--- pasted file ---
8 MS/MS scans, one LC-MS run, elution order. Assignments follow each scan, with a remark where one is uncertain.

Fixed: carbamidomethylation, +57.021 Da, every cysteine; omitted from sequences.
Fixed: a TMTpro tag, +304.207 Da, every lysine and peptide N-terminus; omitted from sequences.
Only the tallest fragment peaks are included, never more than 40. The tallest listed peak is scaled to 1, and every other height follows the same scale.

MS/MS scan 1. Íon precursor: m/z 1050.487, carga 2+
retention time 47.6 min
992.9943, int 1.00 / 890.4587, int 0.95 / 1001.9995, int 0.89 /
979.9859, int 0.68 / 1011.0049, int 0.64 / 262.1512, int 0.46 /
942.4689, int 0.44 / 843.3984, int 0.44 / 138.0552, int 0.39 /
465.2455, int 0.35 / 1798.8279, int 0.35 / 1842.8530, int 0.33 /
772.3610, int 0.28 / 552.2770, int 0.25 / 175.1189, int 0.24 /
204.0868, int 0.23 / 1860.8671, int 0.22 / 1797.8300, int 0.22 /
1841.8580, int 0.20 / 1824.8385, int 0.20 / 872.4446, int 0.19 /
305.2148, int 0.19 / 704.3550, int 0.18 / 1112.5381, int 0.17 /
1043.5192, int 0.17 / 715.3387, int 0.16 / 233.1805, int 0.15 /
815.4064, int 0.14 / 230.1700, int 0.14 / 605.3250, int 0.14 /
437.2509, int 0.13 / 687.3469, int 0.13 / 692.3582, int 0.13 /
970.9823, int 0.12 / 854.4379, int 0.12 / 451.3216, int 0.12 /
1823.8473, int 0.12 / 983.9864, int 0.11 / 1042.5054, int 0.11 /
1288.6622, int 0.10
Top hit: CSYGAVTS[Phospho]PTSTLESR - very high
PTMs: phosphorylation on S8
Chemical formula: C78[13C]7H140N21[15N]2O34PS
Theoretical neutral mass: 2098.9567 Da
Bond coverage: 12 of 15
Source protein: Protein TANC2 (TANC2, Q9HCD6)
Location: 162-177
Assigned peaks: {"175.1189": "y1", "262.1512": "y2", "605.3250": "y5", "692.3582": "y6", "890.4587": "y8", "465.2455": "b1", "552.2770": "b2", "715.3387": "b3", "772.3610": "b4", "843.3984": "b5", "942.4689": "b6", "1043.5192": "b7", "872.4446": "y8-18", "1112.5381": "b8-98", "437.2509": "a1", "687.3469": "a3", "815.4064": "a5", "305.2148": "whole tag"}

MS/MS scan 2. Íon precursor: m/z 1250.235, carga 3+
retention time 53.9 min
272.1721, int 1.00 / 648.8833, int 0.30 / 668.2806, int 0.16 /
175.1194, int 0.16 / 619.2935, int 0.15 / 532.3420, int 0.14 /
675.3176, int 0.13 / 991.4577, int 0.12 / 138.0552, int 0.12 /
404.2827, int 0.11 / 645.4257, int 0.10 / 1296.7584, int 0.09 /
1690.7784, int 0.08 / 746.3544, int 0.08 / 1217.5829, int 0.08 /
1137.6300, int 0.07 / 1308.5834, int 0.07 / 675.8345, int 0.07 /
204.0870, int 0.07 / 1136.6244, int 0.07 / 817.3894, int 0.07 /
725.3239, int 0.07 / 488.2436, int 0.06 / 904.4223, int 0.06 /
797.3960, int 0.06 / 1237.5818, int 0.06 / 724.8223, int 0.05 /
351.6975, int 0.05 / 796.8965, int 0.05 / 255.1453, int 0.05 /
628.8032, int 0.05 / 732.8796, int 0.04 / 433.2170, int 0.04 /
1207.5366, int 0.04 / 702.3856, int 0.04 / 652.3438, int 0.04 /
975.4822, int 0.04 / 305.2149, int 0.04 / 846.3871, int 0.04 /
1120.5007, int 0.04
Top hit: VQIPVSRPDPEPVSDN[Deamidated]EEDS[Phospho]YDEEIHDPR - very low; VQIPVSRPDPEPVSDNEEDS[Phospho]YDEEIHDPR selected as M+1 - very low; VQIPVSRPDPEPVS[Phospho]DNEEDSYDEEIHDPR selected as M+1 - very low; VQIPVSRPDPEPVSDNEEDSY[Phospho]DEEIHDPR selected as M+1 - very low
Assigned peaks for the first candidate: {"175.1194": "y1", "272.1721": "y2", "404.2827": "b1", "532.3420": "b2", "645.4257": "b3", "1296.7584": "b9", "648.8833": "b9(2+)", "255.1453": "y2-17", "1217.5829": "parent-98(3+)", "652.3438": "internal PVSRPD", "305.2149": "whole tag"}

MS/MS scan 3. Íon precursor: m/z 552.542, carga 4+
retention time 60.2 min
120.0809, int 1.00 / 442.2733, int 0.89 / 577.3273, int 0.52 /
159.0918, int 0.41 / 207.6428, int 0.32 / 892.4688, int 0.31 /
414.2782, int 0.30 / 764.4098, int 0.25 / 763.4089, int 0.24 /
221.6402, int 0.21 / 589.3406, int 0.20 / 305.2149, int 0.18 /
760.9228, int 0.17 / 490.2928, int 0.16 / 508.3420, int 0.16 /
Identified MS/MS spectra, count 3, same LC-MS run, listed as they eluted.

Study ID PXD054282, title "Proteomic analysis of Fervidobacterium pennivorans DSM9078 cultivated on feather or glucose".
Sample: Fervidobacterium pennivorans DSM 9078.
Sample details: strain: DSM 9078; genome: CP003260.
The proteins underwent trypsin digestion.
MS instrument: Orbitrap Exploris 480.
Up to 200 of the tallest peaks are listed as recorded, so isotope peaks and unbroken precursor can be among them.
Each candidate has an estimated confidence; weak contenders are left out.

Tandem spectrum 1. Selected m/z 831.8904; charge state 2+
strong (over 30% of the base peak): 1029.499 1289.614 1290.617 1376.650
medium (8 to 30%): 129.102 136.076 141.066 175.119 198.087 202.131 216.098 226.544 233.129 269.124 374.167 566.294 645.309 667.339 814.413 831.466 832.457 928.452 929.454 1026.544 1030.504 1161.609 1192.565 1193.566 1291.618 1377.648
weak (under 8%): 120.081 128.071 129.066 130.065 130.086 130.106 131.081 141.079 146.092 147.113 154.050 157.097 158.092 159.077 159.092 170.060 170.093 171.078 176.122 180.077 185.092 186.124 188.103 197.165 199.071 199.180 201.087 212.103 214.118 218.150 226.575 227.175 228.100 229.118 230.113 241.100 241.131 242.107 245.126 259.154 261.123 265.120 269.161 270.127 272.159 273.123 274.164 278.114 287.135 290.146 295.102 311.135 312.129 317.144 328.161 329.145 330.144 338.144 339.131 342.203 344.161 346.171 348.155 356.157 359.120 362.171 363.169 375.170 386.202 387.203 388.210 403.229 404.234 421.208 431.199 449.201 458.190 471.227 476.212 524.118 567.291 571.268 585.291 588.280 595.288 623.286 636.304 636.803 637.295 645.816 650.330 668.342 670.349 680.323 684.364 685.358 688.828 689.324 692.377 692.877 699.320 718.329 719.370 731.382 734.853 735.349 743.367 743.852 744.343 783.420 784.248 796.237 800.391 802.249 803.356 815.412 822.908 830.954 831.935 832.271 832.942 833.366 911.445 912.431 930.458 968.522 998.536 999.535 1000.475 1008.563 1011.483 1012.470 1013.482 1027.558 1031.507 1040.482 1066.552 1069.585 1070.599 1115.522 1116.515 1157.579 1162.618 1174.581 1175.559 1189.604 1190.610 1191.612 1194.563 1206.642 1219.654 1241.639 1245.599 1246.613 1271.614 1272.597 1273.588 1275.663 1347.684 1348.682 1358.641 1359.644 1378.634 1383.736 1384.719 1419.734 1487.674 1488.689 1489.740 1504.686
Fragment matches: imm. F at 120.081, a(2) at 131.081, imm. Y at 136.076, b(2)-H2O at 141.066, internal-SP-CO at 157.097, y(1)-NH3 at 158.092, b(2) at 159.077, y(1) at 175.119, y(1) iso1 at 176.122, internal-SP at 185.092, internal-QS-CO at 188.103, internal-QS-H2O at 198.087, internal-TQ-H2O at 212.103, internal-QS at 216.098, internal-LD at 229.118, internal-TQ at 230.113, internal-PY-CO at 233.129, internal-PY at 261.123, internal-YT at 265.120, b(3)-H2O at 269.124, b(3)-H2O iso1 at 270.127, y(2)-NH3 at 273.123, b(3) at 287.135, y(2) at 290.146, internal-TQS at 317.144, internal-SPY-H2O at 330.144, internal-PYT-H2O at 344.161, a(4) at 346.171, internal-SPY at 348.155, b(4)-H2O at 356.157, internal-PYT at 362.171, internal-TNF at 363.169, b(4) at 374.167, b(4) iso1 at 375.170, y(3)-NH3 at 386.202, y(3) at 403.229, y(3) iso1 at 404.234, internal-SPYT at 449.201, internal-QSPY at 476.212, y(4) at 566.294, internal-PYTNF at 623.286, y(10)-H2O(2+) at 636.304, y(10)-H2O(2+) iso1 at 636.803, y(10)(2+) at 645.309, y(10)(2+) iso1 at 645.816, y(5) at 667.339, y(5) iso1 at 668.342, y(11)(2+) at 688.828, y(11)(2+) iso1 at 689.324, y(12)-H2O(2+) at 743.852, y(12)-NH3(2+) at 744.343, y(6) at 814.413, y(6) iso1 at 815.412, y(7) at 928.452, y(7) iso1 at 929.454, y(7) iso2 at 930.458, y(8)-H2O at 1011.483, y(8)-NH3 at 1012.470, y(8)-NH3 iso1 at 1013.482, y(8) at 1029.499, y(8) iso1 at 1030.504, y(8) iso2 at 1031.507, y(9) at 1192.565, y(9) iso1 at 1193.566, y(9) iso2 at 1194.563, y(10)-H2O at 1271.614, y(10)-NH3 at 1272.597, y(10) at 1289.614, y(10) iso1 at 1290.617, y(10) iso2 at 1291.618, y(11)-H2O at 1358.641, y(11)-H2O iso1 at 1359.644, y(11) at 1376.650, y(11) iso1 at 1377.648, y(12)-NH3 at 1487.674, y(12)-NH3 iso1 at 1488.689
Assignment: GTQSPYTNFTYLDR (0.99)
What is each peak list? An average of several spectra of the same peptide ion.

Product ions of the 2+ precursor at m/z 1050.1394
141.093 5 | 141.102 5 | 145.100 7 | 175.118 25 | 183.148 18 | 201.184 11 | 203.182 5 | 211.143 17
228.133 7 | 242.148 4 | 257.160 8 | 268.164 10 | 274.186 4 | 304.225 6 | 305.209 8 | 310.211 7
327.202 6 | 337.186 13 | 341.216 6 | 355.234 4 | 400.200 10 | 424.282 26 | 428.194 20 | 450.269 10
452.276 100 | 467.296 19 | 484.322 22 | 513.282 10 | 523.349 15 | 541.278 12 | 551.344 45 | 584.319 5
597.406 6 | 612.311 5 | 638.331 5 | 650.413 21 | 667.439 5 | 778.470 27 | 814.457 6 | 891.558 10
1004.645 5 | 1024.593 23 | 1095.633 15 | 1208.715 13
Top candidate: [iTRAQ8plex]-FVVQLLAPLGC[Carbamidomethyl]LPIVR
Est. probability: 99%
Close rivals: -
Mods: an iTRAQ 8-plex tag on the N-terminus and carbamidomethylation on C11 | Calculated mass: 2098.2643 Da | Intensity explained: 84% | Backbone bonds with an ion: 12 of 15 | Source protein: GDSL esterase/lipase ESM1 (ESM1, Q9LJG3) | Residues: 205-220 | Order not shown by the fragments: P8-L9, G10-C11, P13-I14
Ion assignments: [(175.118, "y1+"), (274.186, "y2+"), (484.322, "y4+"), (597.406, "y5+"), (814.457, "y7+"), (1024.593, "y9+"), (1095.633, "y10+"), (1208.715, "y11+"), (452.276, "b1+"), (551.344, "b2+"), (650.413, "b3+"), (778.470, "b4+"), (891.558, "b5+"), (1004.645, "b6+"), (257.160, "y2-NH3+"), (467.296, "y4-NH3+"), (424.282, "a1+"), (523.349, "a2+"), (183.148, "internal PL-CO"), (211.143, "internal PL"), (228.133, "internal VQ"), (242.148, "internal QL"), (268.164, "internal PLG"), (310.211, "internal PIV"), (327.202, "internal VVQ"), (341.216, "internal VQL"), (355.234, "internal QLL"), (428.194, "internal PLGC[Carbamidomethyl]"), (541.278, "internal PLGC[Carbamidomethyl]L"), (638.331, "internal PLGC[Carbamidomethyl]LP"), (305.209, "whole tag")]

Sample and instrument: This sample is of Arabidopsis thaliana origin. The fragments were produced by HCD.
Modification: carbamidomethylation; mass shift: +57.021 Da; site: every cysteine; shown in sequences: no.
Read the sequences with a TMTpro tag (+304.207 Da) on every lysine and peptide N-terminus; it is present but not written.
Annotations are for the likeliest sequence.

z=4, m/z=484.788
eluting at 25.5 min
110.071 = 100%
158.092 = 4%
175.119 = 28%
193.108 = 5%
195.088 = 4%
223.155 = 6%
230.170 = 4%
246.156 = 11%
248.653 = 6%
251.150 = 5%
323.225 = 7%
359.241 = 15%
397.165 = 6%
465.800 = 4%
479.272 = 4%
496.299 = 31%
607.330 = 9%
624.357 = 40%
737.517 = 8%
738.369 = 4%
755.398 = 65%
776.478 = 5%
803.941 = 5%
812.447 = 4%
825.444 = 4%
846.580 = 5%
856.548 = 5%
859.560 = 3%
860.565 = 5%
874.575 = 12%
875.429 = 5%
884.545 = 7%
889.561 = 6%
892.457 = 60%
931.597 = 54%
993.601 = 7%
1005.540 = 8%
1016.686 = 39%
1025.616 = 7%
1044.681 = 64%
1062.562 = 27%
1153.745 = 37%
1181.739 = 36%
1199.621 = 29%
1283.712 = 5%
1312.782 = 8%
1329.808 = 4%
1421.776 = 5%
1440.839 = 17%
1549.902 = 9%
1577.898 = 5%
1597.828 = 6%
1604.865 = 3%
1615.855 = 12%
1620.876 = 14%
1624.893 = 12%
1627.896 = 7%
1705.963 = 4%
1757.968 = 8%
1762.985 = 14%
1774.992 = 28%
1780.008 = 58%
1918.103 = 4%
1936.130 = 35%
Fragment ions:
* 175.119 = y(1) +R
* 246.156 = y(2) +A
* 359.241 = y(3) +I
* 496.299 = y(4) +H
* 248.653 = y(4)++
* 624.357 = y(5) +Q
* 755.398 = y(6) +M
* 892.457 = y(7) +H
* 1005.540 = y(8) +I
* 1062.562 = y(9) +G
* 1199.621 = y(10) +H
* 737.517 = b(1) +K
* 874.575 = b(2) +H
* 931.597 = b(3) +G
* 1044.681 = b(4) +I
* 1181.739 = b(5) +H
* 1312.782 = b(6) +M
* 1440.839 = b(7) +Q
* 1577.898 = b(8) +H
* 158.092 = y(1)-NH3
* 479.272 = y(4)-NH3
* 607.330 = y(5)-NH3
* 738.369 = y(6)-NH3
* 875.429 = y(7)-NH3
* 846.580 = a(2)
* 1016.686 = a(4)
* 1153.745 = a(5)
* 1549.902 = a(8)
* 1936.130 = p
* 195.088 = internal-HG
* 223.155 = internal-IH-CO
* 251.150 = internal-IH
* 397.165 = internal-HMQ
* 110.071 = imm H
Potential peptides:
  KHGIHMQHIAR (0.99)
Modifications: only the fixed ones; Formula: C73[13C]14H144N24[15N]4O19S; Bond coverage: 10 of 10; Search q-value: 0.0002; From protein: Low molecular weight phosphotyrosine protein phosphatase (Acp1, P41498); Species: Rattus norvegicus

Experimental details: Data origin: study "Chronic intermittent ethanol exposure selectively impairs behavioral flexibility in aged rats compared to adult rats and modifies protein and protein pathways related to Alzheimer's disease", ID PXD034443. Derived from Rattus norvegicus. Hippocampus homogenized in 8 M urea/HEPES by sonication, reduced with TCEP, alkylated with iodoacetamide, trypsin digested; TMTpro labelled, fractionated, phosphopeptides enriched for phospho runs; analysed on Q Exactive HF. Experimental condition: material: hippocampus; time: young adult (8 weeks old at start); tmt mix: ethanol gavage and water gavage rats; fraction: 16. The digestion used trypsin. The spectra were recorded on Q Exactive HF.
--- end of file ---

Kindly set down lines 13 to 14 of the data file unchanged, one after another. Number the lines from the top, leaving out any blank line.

1841.8580, int 0.20 / 1824.8385, int 0.20 / 872.4446, int 0.19 /
305.2148, int 0.19 / 704.3550, int 0.18 / 1112.5381, int 0.17 /